Readings for Rural Life – Cold Floors

From Moore’s Rural New-Yorker in Rochester, NY

February 20th, 1864

Cold Floors

“Keep the head cool and the feet warm,” says the physician. Some people are so unfortunate as to live in hired houses, or are too poor to repair their own, or do not wish to lay out money to fix up the old one, when they expect in a year or two that its place will be occupied by a new one. What are such people to do when the floors are filled with cracks that let in the wind and the cold? No sort of chance to follow the advice of the doctor, in such a case. The cracks change things just end for end. Cold feet and blood and heat to the head. We were in just such a fix. We read in the Family Journal, that newspapers being spread between bed clothes were excellent non-conductors, and rendered beds very warm. We applied the principle to our cold floor.  Before laying down the carpet, we covered the whole floor with newspapers, being careful to break joints. It produced a decided change in the temperature of the room. Feet and legs rejoiced, as they were comparatively comfortable. Please tell your readers, Mr. Editor, that this is about the best use some papers can be put to. – L.L.F.

A New Corset Asked For

Susie Perkins complains, in the Scientific American, that the corsets illustrated and recommended in that paper the past year, do not meet her requirements, and those of the sisterhood of corset-wearers. She talks in this wise:

“The air we ladies have to breathe up there in Vermont circulates all round the world, and is breathed by all the filthy creatures on the face of the earth, by rhinoceroses, cows, elephants, tigers, woodchucks, hens, skunks, minks, grasshoppers, mice, raccoons, and all kinds of bugs, spiders, fleas, and lice, lions, tobacco-smokers, catamounts, eagles, crows, rum-drinkers, turkey buzzards, tobacco-chewers, hogs, snakes, toads, lizards, Irish, negroes, and millions of other nasty animals, birds, insects and serpents; besides, it is filled with evaporations from dead, decaying bodies, both animal and vegetable, and we ladies are obliged to breathe it over after them, ough! Bah!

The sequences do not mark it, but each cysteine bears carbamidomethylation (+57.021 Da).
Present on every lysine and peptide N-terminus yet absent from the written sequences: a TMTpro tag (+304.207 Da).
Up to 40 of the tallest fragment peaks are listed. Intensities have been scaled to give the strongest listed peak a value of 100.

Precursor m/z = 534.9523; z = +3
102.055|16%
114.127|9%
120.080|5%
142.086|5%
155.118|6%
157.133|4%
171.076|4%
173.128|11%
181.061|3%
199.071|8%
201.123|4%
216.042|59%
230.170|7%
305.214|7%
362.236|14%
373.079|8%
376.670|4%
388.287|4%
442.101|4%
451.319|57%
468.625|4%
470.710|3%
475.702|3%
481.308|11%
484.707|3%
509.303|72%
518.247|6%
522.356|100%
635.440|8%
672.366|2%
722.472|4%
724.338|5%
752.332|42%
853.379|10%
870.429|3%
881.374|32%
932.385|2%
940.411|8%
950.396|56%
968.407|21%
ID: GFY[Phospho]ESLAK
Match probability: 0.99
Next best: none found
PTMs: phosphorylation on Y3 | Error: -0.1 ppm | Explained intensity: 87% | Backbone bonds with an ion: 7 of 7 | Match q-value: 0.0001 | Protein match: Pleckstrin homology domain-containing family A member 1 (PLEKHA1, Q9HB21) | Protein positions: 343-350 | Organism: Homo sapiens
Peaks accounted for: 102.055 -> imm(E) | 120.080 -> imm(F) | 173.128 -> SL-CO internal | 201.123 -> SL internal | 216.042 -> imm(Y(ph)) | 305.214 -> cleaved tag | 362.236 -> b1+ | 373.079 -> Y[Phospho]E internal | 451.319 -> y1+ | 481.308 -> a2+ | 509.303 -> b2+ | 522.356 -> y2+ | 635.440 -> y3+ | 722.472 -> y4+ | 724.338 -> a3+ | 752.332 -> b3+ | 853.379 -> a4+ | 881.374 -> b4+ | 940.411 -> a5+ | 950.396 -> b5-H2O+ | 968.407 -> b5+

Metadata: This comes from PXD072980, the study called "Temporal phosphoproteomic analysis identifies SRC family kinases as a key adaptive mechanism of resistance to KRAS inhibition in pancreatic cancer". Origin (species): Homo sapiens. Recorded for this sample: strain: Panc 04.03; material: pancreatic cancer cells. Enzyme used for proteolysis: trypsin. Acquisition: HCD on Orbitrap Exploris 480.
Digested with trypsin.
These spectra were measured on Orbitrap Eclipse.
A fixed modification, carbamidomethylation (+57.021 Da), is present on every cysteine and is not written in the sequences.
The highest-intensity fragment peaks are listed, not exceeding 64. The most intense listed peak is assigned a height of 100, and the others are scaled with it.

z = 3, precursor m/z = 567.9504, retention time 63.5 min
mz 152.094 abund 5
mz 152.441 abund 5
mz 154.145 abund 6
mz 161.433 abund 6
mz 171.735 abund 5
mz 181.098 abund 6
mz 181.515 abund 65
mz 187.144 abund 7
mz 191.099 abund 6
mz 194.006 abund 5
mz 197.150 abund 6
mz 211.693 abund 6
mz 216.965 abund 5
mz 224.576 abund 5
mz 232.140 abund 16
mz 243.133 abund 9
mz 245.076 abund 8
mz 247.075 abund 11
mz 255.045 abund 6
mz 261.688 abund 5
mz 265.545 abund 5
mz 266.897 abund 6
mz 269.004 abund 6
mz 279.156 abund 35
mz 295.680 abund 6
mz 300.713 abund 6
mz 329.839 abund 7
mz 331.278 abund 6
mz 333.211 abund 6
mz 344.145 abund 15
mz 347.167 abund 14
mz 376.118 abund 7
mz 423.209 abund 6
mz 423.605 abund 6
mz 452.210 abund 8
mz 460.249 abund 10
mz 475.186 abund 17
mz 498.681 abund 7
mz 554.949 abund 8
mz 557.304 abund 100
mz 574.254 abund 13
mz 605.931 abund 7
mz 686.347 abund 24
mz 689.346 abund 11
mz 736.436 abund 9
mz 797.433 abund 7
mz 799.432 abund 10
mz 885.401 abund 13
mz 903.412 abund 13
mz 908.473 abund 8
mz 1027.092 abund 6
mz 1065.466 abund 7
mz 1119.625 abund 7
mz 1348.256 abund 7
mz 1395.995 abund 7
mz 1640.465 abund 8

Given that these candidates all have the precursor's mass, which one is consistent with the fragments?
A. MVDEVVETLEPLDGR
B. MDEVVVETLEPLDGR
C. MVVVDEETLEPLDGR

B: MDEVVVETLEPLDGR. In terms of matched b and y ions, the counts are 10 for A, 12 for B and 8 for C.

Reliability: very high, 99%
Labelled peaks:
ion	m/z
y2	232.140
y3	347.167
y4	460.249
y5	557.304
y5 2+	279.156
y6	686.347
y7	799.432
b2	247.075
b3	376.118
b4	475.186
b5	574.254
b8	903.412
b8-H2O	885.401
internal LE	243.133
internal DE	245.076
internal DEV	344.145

“Now we want, and must have, some contrivance that will effectually keep this foul disgusting stuff  out of our lungs. We have tried the three kinds of corsets which you noticed in your paper last year; but when we do the best with them that we can, about a teacupful of this nasty air will rush into our lungs in spite of these miserable contrivances, and when we blow it out again another teacupful of the disgusting stuff will again rush in, and when we blow that out still another will rush in; and so we are obligated to keep doing from the time we wake up in the morning till we go to sleep at night, and I do not know but we do all night.

“If these corsets are worth anything to keep this disgusting air out of a body, and we have not put them on right, please come immediately yourself, or send the inventors to show up how. If they are a humbug, I hope their inventors will be tarred and feathered and rode on a rail, and you, for noticing them in the Scientific American, be obliged to breathe about sixty pints of the nasty, foul, nauseous, filthy, disgusting, dirty, defiled, loathsome, hateful, detestable, odious, abominable, offensive, stinking air which surrounds this earth per minute for a hundred years.”

The editors, in their zeal to supply the wants of the correspondent, respond as follows:

“We can suggest but one kind of corset which would effectually meet our fair correspondent’s wishes. Instead of the ordinary laced-up corset, take a piece of strong hempen cord and apply it closely about the neck, tie one end of it to a beam, and let the whole weigh of the body suspend at the other end. We guarantee that if the cord is strong enough it will put an end to all future complaints on this subject.”

Published in: on February 20, 2014 at 6:00 am  Leave a Comment  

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